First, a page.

Ask Fathom

How to Honeymoon in Italy

by Jeralyn Gerba
Lunching and beaching and celebrating on the Amalfi Coast. All photos by Jeralyn Gerba

Dear Fathom: We are getting married in June, and we want to honeymoon in Italy. Neither of us has ever been, and we want to experience as much as possible. Our loose idea is to spend ten days traveling through Tuscany, Florence, Rome, and the Amalfi Coast, and we want it to be authentic more than strictly high-end. Help, please.

Dear honeymooners,

Italy is the honeymoon vacation spot that keeps on giving. We answer queries regarding travel in Italy all the time, and Pavia even wrote a first-timer's guide last year. The country is a rare example of a destination that is completely entrenched in Old World traditions and, at the same time, completely attuned to the needs and wants of modern tourists.

Being that it's your honeymoon, my vote is to scale back on the number of destinations in order to leave room for spontaneous add-ons depending on how you feel. Better to spend time getting into the rhythm of a few places. The trip will be more meaningful that way. You won't regret passing by the Colosseum one more time or having a few extra hours to linger over proscuitto, wine, and candlelight. For a ten-day trip, I suggest one of to itineraries: Rome/Florence/Tuscany OR Rome/Florence/Amalfi Coast. Don't try to do it all. Leave something for your anniverary trip.

First thing’s first: Buy H.V. Morton’s A Traveler in Italy, which is the most lovely and descriptive expression of life in the country. Read this out loud while on the road, on the beach, and on your patio. It was written in 1957, but it's like the Medici and Venetian marauder stories have gotten any less scandalous.

Late afternoon by the Colosseum; a statue in Galleria Borghese.


Rome gets better the more time you spend there. Take three full days.

Where to Sleep

An apartment rental is a nice option in this city, especially if you want to feel like a local. (Save the splurging for lazing about the countryside.) For hotels, I recommend Hotel Locarno for the 1930s feel, great locale, and free bicycles (a GREAT way to cover a lot of ground), and the sweet, small, special, and well-priced Relais Teatro Argentina. See if you can book the room called Siepe. Palazzo Manfredi is a boutique hotel staring right at the Colosseum. JK Place Rome is the new splurge in town.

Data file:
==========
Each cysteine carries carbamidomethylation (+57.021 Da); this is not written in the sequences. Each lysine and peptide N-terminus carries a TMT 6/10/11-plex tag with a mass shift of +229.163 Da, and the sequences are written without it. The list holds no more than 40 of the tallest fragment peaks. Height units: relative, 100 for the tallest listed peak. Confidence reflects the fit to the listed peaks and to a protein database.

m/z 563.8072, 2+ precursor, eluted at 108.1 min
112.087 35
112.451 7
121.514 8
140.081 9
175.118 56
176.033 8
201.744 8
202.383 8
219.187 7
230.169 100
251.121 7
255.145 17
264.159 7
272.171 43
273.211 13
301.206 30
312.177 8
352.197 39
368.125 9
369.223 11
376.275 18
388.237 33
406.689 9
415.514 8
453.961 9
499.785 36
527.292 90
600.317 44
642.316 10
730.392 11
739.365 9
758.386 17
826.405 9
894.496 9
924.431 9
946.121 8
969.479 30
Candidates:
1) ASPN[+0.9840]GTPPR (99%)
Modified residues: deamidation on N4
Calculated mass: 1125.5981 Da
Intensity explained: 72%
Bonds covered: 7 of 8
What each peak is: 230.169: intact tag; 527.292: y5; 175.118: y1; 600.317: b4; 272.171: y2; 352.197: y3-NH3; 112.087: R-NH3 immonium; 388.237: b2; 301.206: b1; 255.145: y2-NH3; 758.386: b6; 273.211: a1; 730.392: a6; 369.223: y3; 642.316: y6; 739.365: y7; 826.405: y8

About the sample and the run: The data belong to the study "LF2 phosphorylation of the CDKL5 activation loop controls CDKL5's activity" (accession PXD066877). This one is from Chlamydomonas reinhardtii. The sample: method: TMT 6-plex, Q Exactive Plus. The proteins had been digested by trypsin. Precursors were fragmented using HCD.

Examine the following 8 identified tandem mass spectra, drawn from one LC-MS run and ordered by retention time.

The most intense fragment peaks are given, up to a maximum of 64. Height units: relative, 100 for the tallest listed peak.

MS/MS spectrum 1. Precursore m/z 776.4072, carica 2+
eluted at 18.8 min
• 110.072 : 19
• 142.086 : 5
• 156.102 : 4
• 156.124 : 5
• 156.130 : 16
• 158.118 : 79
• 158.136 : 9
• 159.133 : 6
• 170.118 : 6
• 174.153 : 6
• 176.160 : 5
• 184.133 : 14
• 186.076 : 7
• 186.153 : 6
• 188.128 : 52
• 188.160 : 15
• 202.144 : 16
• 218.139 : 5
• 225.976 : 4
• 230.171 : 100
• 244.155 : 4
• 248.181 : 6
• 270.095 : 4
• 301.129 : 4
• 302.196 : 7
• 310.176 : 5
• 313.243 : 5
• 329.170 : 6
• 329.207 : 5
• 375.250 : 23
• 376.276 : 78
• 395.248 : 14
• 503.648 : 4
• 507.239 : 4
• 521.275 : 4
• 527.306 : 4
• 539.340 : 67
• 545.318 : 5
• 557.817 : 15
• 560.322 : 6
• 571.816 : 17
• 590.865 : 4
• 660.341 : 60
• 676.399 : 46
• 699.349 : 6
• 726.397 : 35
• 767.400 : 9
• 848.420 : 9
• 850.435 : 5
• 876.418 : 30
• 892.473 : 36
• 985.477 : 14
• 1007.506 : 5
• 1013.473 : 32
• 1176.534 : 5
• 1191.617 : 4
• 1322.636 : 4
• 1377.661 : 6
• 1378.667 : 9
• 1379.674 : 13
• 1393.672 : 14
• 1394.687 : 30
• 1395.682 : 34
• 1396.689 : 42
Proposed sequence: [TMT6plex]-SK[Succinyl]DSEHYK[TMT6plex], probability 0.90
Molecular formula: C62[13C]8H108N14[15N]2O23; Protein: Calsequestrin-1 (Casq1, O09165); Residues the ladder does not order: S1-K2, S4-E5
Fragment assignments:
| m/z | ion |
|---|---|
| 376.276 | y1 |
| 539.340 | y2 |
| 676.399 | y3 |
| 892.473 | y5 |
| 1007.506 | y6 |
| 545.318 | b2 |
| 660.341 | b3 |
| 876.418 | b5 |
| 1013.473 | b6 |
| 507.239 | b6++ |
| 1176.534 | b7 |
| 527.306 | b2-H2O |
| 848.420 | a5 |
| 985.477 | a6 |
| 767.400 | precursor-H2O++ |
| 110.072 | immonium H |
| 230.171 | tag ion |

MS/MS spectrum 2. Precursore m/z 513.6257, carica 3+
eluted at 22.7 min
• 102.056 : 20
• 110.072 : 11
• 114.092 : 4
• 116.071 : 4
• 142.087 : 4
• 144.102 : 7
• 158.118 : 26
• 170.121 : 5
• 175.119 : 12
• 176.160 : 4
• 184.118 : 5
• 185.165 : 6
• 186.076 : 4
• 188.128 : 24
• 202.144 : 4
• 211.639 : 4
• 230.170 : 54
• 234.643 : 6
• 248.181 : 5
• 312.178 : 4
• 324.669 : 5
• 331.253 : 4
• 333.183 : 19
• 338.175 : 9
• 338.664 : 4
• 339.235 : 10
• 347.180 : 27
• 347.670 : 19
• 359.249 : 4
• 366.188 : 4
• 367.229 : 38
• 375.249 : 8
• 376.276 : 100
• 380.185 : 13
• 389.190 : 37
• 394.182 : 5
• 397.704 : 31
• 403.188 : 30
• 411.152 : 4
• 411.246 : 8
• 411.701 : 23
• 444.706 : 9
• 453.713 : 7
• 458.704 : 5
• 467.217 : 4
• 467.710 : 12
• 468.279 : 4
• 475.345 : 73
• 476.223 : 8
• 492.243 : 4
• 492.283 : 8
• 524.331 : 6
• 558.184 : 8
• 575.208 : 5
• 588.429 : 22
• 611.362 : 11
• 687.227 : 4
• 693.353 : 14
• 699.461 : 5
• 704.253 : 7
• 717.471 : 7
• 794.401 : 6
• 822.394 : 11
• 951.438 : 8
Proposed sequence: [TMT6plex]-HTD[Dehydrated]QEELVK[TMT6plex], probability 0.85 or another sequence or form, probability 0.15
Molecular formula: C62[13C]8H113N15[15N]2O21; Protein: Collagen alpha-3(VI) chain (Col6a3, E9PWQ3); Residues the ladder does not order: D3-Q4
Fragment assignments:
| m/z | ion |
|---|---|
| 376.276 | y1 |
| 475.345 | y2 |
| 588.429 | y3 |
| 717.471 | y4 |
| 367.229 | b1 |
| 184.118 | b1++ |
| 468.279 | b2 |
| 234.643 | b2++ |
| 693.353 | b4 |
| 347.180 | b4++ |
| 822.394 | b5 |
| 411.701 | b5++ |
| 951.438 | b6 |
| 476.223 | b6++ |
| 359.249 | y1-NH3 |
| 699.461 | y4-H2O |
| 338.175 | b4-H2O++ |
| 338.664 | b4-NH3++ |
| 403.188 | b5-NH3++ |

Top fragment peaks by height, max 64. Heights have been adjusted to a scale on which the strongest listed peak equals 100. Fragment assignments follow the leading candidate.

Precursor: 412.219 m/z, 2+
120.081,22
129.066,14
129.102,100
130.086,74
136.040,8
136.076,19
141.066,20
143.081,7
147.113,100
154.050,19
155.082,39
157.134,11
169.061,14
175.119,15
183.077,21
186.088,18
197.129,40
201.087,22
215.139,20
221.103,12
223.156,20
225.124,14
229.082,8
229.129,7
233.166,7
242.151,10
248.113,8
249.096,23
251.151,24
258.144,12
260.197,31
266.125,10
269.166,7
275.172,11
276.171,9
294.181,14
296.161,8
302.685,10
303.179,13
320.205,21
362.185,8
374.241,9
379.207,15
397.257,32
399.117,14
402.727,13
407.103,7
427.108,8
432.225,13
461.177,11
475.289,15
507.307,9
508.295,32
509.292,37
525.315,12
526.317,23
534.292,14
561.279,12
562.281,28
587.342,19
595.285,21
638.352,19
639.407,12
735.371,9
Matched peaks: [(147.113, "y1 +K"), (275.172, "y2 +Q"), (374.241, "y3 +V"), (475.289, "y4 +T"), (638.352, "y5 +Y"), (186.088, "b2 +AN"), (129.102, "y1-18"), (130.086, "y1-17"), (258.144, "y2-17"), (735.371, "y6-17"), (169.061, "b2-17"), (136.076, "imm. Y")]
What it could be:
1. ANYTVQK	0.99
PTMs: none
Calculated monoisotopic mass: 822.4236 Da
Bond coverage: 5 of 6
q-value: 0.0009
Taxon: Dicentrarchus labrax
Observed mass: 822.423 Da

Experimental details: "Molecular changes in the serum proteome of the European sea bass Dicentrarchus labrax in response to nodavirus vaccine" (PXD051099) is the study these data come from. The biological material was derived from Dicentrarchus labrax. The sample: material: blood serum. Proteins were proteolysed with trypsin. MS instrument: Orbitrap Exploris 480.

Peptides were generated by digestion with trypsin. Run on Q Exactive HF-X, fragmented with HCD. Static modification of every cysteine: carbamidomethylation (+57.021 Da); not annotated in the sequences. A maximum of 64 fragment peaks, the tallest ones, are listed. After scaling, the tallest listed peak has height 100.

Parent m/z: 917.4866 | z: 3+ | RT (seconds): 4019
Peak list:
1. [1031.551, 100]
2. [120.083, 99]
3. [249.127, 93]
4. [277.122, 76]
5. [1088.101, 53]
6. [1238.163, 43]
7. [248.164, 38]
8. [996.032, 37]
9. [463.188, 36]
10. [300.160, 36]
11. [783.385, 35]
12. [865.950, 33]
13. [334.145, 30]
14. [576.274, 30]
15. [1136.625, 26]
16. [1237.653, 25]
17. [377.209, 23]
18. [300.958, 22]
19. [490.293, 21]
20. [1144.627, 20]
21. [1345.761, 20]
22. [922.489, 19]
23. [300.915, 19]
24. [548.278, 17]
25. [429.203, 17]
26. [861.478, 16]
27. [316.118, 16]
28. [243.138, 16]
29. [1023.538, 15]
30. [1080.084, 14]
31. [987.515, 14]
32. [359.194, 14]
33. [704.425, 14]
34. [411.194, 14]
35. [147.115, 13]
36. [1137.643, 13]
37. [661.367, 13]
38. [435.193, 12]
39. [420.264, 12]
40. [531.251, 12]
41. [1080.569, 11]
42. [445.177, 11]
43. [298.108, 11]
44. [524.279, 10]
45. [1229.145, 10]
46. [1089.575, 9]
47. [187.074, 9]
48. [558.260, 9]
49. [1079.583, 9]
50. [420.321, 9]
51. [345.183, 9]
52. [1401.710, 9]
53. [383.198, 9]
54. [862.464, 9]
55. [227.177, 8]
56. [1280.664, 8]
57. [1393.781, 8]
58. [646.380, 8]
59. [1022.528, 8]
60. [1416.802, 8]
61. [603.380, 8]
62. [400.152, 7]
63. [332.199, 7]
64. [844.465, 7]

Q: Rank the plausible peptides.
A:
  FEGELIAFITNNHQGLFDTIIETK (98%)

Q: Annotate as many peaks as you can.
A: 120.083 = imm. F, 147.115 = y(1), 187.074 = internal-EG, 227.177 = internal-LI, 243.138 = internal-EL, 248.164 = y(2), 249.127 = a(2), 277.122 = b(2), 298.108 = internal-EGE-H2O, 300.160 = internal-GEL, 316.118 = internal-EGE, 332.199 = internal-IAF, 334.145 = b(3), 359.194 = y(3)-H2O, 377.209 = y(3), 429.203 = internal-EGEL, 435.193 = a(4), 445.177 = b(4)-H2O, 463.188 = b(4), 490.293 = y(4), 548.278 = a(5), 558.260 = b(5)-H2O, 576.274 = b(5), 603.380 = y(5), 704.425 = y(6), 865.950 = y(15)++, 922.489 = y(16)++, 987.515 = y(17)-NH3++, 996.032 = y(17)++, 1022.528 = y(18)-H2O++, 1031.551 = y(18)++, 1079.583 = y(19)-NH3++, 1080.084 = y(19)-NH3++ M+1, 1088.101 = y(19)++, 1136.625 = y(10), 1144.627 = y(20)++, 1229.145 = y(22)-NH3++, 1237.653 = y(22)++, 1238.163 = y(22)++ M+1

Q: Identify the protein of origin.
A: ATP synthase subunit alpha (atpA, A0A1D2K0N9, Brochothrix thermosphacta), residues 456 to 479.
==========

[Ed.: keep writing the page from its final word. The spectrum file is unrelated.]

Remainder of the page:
Where to Eat

Roscioli (Via dei Giubbonari 21) is an upscale Italian delicatessen and high end restaurant all in one. Make reservations in person, or have the hotel call ahead. It's the best. Baffetto (Via del Governo Vecchio 114) is easily one of the most classic pizza spots, and its two central locations (Piazza del Teatro di Pompeo 18 has a more extensive menu) make it more accessible than many others. Volpetti (Via Marmorata, 47) is an excellent specialty foods shop in Testaccio where you can taste and try prepared foods, fresh breads, and savory baked goods. They will vacuum pack your cured meat so that you can stuff it in your suitcase. Bar del fico (Piazza del Fico 26) is a modern restaurant that spills out onto the pretty little piazza where locals gather to play chess in the afternoons. Fatamorgana Gelato (Via Laurina 10, Via Aosta 3, Via Roma Libera 11, and more) makes gelato (baklava, cream with figs, grapefruit) with natural ingredients.

What to See

Download a historical guide book to your tablet so that you can ID buildings and cross-reference all the crazy old stuff you keep running into. Spend a morning in the Jewish Quarter. The Pantheon is tourist mayhem, but try the evenings before it closes. The Colosseum is definitely worth a full tour. Take a leisurely stroll through the Roman Forum, Baths of Caracalla, and the Circus Maximus. Centrale Martinmartini (Via Ostiense 106) is a little known museum of Ancient Roman sculptures showcased in a defunct power station. The gardens of Villa Borghese (Piazzale Flaminio) are excellent for a picnic lunch, an afternoon nap, and a bit of serenity. There's also a house filled with Bernini sculptures and Egyptian mosaics.